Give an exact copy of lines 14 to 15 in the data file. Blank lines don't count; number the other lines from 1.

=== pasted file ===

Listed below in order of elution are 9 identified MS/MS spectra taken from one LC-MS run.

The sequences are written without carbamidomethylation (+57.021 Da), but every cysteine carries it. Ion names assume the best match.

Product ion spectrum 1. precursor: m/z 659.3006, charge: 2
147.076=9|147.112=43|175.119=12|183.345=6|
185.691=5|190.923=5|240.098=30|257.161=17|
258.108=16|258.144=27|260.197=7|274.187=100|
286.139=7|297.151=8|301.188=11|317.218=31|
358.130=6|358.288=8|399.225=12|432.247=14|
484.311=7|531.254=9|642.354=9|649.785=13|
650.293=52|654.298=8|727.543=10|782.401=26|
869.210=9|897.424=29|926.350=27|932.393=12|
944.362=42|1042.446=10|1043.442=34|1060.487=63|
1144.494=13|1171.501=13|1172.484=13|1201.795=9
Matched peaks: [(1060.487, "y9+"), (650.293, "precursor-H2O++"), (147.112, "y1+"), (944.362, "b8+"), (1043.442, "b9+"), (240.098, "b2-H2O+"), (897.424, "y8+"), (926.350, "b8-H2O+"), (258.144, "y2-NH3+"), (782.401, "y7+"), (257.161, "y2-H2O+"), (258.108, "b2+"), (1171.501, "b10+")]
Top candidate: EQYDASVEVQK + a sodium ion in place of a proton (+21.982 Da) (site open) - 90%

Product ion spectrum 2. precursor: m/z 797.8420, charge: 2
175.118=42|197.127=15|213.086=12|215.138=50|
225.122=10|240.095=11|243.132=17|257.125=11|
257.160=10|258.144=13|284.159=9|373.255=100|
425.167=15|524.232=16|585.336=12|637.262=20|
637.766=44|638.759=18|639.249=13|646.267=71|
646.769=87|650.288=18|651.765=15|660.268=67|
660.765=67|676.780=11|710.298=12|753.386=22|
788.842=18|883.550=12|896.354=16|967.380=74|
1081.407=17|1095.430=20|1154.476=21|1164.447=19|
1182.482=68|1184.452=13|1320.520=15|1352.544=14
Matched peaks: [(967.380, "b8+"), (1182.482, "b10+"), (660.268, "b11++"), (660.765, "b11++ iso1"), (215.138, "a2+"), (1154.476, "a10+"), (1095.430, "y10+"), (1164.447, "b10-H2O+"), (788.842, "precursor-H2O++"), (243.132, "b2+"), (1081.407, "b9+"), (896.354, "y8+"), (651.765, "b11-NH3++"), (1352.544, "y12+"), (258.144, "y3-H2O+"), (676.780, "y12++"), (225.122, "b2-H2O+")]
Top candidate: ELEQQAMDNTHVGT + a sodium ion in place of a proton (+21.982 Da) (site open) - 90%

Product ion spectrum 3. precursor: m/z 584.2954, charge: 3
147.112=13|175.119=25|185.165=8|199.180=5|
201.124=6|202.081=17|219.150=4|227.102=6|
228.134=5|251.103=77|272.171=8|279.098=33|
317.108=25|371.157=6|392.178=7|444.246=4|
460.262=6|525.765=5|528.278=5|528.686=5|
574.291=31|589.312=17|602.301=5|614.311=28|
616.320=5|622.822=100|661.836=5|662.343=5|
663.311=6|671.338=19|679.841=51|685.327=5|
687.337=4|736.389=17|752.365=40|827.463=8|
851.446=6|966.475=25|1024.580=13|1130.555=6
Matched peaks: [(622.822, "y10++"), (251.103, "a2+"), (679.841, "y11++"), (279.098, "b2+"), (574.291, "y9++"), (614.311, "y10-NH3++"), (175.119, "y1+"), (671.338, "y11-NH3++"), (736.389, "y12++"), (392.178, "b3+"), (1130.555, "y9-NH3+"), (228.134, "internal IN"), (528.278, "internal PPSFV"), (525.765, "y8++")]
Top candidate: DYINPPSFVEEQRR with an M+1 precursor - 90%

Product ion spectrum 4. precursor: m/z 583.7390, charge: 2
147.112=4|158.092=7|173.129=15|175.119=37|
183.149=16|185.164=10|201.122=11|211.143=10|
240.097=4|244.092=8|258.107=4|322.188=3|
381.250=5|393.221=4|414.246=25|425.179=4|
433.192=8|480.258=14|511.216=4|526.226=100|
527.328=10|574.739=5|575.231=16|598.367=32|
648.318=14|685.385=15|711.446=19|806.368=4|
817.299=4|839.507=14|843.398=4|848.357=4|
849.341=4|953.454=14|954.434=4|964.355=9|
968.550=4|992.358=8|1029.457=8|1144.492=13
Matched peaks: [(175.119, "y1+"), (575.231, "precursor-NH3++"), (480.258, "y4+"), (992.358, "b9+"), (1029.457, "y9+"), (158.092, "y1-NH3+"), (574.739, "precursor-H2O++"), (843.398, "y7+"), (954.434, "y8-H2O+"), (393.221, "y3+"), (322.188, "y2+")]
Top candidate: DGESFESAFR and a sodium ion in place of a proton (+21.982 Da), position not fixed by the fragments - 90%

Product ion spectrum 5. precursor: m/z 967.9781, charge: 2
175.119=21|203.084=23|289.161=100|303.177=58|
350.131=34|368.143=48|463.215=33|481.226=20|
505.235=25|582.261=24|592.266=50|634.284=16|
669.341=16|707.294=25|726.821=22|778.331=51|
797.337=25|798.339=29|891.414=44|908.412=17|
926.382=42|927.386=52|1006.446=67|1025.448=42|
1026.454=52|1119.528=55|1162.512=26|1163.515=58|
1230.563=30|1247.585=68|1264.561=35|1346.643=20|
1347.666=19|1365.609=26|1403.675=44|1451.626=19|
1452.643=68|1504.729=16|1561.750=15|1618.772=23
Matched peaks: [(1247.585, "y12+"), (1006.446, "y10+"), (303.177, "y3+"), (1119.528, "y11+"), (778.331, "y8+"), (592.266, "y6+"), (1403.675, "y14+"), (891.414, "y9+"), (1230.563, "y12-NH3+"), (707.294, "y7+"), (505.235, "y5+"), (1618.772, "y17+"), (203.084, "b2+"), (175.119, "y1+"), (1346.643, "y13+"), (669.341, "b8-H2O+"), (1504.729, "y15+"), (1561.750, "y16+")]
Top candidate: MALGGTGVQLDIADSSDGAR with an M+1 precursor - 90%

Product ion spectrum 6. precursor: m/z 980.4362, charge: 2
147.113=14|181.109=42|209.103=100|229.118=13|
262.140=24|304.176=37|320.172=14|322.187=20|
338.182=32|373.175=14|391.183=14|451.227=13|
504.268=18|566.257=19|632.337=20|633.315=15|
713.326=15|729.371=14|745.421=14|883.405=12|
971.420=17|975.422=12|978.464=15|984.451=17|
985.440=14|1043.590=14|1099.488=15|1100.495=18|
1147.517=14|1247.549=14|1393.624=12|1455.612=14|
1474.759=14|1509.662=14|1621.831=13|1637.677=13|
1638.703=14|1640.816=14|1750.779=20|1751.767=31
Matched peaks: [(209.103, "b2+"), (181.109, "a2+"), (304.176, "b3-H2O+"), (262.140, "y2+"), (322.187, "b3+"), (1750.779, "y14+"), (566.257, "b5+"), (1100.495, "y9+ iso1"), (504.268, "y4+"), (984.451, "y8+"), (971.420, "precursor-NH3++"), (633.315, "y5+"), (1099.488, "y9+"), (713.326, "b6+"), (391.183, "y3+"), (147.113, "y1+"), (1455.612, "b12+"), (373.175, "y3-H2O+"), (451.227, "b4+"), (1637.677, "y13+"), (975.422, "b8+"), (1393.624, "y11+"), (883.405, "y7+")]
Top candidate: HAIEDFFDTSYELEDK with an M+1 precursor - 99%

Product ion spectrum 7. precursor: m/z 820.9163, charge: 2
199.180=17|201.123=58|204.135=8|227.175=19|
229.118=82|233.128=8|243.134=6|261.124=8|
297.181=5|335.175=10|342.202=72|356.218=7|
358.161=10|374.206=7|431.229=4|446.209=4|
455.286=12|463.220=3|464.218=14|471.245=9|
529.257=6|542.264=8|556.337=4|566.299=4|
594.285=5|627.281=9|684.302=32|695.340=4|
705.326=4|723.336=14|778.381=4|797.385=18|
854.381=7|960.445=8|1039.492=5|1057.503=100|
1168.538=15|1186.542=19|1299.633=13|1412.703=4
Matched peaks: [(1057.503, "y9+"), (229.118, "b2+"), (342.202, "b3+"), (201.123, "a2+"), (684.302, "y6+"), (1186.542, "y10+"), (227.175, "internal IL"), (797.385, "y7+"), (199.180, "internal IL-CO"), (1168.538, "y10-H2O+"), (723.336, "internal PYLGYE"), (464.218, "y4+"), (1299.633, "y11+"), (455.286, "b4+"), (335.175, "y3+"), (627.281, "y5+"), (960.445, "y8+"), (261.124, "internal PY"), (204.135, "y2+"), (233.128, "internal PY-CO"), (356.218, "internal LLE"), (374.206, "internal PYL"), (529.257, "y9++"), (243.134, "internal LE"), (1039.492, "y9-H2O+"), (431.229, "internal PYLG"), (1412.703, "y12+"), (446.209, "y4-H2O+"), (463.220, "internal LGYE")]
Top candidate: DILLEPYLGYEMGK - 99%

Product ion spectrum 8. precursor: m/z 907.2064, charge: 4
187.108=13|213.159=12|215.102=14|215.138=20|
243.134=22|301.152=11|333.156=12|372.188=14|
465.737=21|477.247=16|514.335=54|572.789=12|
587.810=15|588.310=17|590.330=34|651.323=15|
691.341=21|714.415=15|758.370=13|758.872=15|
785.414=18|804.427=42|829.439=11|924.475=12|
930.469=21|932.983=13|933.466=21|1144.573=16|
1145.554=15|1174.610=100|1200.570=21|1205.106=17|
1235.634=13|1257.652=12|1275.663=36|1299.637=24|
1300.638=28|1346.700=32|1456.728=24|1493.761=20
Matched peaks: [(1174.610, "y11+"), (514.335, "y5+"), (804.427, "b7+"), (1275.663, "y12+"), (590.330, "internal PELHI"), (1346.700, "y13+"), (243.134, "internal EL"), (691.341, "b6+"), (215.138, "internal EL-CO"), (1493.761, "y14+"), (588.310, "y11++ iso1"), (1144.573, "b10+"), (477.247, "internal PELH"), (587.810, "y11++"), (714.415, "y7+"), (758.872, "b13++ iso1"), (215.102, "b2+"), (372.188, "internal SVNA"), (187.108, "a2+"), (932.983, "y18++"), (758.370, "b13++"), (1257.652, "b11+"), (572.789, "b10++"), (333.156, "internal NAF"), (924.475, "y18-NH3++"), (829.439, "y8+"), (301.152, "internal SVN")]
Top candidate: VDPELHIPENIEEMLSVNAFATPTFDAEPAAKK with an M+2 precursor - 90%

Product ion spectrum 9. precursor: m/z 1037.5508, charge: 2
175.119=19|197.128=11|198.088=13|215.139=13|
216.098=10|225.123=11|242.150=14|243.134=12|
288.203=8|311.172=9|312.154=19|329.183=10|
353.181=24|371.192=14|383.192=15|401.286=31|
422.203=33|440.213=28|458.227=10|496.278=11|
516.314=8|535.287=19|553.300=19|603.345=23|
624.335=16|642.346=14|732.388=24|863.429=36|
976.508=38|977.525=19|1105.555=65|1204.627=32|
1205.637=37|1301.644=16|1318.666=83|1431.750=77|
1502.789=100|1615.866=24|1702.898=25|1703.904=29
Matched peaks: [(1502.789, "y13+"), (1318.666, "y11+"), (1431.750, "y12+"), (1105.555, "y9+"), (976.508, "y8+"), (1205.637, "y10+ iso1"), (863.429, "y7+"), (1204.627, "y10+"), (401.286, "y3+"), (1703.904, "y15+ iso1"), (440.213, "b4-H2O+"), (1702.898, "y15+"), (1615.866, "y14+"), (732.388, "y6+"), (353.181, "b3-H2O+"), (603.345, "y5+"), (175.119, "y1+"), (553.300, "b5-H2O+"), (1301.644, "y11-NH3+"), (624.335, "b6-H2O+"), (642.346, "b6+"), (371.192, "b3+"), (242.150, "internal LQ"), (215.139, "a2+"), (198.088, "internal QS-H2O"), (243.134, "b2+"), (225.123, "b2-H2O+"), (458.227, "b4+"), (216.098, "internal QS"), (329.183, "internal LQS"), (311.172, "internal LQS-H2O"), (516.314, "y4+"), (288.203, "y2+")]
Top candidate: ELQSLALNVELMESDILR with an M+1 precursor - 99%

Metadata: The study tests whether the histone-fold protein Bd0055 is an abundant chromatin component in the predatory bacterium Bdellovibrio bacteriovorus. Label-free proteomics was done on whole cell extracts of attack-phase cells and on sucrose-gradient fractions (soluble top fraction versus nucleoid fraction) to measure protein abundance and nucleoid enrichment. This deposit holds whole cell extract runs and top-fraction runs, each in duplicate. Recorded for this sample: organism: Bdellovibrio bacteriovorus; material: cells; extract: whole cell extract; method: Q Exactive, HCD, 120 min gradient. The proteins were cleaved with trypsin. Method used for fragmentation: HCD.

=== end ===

Matched peaks: [(1060.487, "y9+"), (650.293, "precursor-H2O++"), (147.112, "y1+"), (944.362, "b8+"), (1043.442, "b9+"), (240.098, "b2-H2O+"), (897.424, "y8+"), (926.350, "b8-H2O+"), (258.144, "y2-NH3+"), (782.401, "y7+"), (257.161, "y2-H2O+"), (258.108, "b2+"), (1171.501, "b10+")]
Top candidate: EQYDASVEVQK + a sodium ion in place of a proton (+21.982 Da) (site open) - 90%